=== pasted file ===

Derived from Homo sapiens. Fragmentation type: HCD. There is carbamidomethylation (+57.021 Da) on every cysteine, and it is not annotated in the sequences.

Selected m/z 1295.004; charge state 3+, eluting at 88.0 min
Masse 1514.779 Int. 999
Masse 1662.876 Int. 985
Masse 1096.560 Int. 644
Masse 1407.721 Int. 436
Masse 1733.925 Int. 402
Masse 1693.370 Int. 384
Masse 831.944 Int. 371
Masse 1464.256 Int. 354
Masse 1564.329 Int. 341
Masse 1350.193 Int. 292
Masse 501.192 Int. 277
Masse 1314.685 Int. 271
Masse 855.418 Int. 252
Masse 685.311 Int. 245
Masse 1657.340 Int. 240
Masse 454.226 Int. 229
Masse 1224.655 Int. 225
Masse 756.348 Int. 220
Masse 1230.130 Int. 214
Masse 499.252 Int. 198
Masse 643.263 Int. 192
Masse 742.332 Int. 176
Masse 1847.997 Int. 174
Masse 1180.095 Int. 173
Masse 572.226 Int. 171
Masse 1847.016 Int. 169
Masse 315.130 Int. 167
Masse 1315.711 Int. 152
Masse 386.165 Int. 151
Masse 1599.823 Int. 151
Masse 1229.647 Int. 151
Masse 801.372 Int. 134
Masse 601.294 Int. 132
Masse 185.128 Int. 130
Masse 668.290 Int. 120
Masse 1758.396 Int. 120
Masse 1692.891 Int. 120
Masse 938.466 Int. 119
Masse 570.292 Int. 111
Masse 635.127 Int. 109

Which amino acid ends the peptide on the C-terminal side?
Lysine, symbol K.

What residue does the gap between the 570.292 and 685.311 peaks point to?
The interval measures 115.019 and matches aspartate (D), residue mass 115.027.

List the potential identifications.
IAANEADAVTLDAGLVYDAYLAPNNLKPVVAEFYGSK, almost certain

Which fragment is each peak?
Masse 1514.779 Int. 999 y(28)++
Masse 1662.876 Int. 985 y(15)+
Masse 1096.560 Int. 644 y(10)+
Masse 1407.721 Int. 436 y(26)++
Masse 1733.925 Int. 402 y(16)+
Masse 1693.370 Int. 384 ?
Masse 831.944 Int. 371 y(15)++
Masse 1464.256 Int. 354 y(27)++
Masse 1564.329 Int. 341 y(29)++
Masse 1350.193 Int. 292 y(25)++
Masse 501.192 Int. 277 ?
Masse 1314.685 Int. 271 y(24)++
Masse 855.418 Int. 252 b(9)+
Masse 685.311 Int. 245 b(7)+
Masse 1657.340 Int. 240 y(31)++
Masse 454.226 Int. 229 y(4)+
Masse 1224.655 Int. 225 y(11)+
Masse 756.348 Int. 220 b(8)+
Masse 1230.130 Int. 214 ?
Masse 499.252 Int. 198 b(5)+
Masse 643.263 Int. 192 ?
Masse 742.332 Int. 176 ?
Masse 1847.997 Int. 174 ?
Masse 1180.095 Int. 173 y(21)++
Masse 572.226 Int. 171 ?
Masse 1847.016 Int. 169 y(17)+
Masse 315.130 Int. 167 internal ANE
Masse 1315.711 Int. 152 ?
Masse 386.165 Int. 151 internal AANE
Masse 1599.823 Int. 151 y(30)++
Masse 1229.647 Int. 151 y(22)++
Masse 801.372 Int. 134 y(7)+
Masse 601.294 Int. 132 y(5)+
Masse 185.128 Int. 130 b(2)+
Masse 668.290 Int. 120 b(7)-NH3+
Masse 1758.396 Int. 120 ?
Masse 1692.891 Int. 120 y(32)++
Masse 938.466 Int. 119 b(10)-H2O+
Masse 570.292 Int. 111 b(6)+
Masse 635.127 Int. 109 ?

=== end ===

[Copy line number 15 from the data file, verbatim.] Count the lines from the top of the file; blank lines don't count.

Masse 855.418 Int. 252